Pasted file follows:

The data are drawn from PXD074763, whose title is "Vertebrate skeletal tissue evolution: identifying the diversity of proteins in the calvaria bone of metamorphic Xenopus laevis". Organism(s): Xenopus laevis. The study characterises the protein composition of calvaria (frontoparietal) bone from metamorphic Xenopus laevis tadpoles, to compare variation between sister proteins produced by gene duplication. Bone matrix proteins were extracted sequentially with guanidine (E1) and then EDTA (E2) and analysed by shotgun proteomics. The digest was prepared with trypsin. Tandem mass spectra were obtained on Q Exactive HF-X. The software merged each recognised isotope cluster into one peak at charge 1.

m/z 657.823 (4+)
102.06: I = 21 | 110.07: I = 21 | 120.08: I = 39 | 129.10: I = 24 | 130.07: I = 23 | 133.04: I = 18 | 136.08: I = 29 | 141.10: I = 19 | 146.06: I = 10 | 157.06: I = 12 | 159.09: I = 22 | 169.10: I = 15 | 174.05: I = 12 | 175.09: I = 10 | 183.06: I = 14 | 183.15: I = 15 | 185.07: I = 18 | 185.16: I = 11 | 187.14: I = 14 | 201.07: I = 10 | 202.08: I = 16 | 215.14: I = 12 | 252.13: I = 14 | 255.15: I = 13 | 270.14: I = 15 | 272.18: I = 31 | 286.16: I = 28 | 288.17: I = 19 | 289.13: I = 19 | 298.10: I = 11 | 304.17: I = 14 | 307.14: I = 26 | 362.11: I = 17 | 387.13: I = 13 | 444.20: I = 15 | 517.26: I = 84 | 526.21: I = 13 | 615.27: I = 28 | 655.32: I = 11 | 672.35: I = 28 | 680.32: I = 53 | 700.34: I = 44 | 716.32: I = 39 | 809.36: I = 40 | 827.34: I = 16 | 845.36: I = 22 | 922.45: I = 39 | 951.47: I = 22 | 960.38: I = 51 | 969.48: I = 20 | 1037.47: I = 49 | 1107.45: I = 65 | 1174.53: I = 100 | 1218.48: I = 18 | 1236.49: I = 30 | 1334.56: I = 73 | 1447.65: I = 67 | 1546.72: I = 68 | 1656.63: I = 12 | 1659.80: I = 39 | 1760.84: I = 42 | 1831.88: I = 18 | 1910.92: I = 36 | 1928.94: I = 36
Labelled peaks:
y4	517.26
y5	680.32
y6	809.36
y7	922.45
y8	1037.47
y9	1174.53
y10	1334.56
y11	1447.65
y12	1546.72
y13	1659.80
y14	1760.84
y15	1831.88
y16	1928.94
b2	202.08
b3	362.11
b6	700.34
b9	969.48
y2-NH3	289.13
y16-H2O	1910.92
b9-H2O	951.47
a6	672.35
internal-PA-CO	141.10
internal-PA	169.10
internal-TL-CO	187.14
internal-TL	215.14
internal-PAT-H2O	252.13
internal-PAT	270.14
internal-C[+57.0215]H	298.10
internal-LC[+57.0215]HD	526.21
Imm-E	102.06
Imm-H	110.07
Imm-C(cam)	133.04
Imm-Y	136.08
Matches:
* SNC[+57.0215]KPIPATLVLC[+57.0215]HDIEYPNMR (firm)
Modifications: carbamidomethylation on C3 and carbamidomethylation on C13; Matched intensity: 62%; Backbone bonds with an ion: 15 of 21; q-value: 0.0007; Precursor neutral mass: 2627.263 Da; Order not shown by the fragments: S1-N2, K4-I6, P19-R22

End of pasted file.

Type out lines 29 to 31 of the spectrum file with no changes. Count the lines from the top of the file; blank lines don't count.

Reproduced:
internal-TL	215.14
internal-PAT-H2O	252.13
internal-PAT	270.14